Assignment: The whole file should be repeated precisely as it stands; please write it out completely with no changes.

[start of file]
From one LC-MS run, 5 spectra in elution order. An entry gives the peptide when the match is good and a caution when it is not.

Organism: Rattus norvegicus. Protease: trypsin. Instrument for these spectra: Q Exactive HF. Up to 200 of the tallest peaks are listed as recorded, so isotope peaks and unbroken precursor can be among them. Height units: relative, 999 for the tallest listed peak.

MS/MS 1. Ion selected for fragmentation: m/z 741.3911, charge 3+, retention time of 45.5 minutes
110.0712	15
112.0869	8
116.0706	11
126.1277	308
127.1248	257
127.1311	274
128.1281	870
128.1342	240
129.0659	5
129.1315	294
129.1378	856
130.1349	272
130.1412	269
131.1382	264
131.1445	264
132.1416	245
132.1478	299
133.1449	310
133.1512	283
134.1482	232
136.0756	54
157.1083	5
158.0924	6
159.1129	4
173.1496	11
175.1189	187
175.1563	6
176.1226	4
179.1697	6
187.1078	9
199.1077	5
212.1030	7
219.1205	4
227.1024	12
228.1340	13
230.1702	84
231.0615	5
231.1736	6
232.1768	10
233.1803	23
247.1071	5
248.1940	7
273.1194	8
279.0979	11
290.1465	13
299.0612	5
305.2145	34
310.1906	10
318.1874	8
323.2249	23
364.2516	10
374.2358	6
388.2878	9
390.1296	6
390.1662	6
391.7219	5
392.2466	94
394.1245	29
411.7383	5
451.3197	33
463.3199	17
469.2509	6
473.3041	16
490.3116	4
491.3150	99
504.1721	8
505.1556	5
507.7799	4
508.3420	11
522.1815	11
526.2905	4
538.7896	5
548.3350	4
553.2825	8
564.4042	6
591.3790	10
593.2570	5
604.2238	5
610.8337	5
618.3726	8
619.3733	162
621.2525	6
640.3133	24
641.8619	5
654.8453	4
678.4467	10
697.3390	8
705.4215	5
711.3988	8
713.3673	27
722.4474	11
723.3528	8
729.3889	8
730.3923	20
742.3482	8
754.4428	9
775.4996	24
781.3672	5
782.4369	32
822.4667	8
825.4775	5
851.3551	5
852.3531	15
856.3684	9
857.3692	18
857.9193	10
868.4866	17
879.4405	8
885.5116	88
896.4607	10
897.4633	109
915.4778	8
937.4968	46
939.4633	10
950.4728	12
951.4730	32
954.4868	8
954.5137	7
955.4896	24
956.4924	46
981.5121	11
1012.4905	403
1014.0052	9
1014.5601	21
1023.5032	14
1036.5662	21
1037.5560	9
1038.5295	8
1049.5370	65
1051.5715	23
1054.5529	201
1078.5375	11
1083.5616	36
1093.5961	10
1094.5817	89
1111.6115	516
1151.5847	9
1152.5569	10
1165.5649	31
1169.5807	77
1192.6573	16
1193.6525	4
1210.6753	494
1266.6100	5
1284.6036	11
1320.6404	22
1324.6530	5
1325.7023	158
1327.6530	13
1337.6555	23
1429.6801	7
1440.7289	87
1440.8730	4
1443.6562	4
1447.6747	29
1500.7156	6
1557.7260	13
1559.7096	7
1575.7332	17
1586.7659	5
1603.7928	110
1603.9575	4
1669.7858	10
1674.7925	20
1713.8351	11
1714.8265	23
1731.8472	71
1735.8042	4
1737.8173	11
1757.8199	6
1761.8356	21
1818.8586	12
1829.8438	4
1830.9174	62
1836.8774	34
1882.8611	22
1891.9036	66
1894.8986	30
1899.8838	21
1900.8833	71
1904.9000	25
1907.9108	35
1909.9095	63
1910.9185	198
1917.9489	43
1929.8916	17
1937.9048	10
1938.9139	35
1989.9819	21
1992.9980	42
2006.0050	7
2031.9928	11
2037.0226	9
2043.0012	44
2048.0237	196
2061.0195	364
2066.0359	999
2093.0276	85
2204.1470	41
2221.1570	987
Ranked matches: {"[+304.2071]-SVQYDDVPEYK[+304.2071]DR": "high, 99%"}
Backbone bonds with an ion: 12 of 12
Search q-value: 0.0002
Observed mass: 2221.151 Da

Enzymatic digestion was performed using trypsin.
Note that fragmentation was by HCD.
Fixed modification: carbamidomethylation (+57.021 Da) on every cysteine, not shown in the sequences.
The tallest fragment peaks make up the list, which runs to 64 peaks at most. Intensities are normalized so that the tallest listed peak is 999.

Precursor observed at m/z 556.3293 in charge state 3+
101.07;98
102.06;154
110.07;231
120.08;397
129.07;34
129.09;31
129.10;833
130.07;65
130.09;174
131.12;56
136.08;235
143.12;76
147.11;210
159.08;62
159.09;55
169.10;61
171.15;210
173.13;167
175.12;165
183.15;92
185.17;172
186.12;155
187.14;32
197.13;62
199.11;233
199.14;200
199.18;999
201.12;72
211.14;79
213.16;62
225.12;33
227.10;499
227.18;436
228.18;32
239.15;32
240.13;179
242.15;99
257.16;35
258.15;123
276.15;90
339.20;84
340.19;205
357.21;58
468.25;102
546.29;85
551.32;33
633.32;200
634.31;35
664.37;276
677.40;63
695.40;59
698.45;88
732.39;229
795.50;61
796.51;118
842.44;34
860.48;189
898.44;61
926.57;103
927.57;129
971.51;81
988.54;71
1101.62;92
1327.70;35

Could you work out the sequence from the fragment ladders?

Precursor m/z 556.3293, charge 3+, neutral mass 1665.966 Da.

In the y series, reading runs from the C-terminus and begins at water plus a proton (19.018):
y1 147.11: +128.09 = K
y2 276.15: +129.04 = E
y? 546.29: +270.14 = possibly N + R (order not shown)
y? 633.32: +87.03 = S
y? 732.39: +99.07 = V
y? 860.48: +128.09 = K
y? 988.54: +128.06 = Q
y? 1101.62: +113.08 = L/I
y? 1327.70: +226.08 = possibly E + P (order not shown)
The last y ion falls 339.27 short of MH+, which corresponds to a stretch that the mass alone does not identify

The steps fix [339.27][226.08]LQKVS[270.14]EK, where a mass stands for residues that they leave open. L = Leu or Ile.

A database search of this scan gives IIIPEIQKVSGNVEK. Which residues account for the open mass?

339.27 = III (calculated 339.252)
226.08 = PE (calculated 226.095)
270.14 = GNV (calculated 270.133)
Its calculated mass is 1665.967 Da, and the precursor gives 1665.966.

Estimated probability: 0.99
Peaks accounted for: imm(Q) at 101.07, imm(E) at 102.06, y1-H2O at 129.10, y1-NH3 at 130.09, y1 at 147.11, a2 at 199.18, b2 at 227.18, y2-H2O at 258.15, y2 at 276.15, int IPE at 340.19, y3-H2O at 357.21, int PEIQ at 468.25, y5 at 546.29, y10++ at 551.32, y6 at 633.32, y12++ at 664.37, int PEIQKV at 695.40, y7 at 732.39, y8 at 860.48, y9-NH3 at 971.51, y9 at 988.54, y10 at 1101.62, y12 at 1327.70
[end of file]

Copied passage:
From one LC-MS run, 5 spectra in elution order. An entry gives the peptide when the match is good and a caution when it is not.

Organism: Rattus norvegicus. Protease: trypsin. Instrument for these spectra: Q Exactive HF. Up to 200 of the tallest peaks are listed as recorded, so isotope peaks and unbroken precursor can be among them. Height units: relative, 999 for the tallest listed peak.

MS/MS 1. Ion selected for fragmentation: m/z 741.3911, charge 3+, retention time of 45.5 minutes
110.0712	15
112.0869	8
116.0706	11
126.1277	308
127.1248	257
127.1311	274
128.1281	870
128.1342	240
129.0659	5
129.1315	294
129.1378	856
130.1349	272
130.1412	269
131.1382	264
131.1445	264
132.1416	245
132.1478	299
133.1449	310
133.1512	283
134.1482	232
136.0756	54
157.1083	5
158.0924	6
159.1129	4
173.1496	11
175.1189	187
175.1563	6
176.1226	4
179.1697	6
187.1078	9
199.1077	5
212.1030	7
219.1205	4
227.1024	12
228.1340	13
230.1702	84
231.0615	5
231.1736	6
232.1768	10
233.1803	23
247.1071	5
248.1940	7
273.1194	8
279.0979	11
290.1465	13
299.0612	5
305.2145	34
310.1906	10
318.1874	8
323.2249	23
364.2516	10
374.2358	6
388.2878	9
390.1296	6
390.1662	6
391.7219	5
392.2466	94
394.1245	29
411.7383	5
451.3197	33
463.3199	17
469.2509	6
473.3041	16
490.3116	4
491.3150	99
504.1721	8
505.1556	5
507.7799	4
508.3420	11
522.1815	11
526.2905	4
538.7896	5
548.3350	4
553.2825	8
564.4042	6
591.3790	10
593.2570	5
604.2238	5
610.8337	5
618.3726	8
619.3733	162
621.2525	6
640.3133	24
641.8619	5
654.8453	4
678.4467	10
697.3390	8
705.4215	5
711.3988	8
713.3673	27
722.4474	11
723.3528	8
729.3889	8
730.3923	20
742.3482	8
754.4428	9
775.4996	24
781.3672	5
782.4369	32
822.4667	8
825.4775	5
851.3551	5
852.3531	15
856.3684	9
857.3692	18
857.9193	10
868.4866	17
879.4405	8
885.5116	88
896.4607	10
897.4633	109
915.4778	8
937.4968	46
939.4633	10
950.4728	12
951.4730	32
954.4868	8
954.5137	7
955.4896	24
956.4924	46
981.5121	11
1012.4905	403
1014.0052	9
1014.5601	21
1023.5032	14
1036.5662	21
1037.5560	9
1038.5295	8
1049.5370	65
1051.5715	23
1054.5529	201
1078.5375	11
1083.5616	36
1093.5961	10
1094.5817	89
1111.6115	516
1151.5847	9
1152.5569	10
1165.5649	31
1169.5807	77
1192.6573	16
1193.6525	4
1210.6753	494
1266.6100	5
1284.6036	11
1320.6404	22
1324.6530	5
1325.7023	158
1327.6530	13
1337.6555	23
1429.6801	7
1440.7289	87
1440.8730	4
1443.6562	4
1447.6747	29
1500.7156	6
1557.7260	13
1559.7096	7
1575.7332	17
1586.7659	5
1603.7928	110
1603.9575	4
1669.7858	10
1674.7925	20
1713.8351	11
1714.8265	23
1731.8472	71
1735.8042	4
1737.8173	11
1757.8199	6
1761.8356	21
1818.8586	12
1829.8438	4
1830.9174	62
1836.8774	34
1882.8611	22
1891.9036	66
1894.8986	30
1899.8838	21
1900.8833	71
1904.9000	25
1907.9108	35
1909.9095	63
1910.9185	198
1917.9489	43
1929.8916	17
1937.9048	10
1938.9139	35
1989.9819	21
1992.9980	42
2006.0050	7
2031.9928	11
2037.0226	9
2043.0012	44
2048.0237	196
2061.0195	364
2066.0359	999
2093.0276	85
2204.1470	41
2221.1570	987
Ranked matches: {"[+304.2071]-SVQYDDVPEYK[+304.2071]DR": "high, 99%"}
Backbone bonds with an ion: 12 of 12
Search q-value: 0.0002
Observed mass: 2221.151 Da

Enzymatic digestion was performed using trypsin.
Note that fragmentation was by HCD.
Fixed modification: carbamidomethylation (+57.021 Da) on every cysteine, not shown in the sequences.
The tallest fragment peaks make up the list, which runs to 64 peaks at most. Intensities are normalized so that the tallest listed peak is 999.

Precursor observed at m/z 556.3293 in charge state 3+
101.07;98
102.06;154
110.07;231
120.08;397
129.07;34
129.09;31
129.10;833
130.07;65
130.09;174
131.12;56
136.08;235
143.12;76
147.11;210
159.08;62
159.09;55
169.10;61
171.15;210
173.13;167
175.12;165
183.15;92
185.17;172
186.12;155
187.14;32
197.13;62
199.11;233
199.14;200
199.18;999
201.12;72
211.14;79
213.16;62
225.12;33
227.10;499
227.18;436
228.18;32
239.15;32
240.13;179
242.15;99
257.16;35
258.15;123
276.15;90
339.20;84
340.19;205
357.21;58
468.25;102
546.29;85
551.32;33
633.32;200
634.31;35
664.37;276
677.40;63
695.40;59
698.45;88
732.39;229
795.50;61
796.51;118
842.44;34
860.48;189
898.44;61
926.57;103
927.57;129
971.51;81
988.54;71
1101.62;92
1327.70;35

Could you work out the sequence from the fragment ladders?

Precursor m/z 556.3293, charge 3+, neutral mass 1665.966 Da.

In the y series, reading runs from the C-terminus and begins at water plus a proton (19.018):
y1 147.11: +128.09 = K
y2 276.15: +129.04 = E
y? 546.29: +270.14 = possibly N + R (order not shown)
y? 633.32: +87.03 = S
y? 732.39: +99.07 = V
y? 860.48: +128.09 = K
y? 988.54: +128.06 = Q
y? 1101.62: +113.08 = L/I
y? 1327.70: +226.08 = possibly E + P (order not shown)
The last y ion falls 339.27 short of MH+, which corresponds to a stretch that the mass alone does not identify

The steps fix [339.27][226.08]LQKVS[270.14]EK, where a mass stands for residues that they leave open. L = Leu or Ile.

A database search of this scan gives IIIPEIQKVSGNVEK. Which residues account for the open mass?

339.27 = III (calculated 339.252)
226.08 = PE (calculated 226.095)
270.14 = GNV (calculated 270.133)
Its calculated mass is 1665.967 Da, and the precursor gives 1665.966.

Estimated probability: 0.99
Peaks accounted for: imm(Q) at 101.07, imm(E) at 102.06, y1-H2O at 129.10, y1-NH3 at 130.09, y1 at 147.11, a2 at 199.18, b2 at 227.18, y2-H2O at 258.15, y2 at 276.15, int IPE at 340.19, y3-H2O at 357.21, int PEIQ at 468.25, y5 at 546.29, y10++ at 551.32, y6 at 633.32, y12++ at 664.37, int PEIQKV at 695.40, y7 at 732.39, y8 at 860.48, y9-NH3 at 971.51, y9 at 988.54, y10 at 1101.62, y12 at 1327.70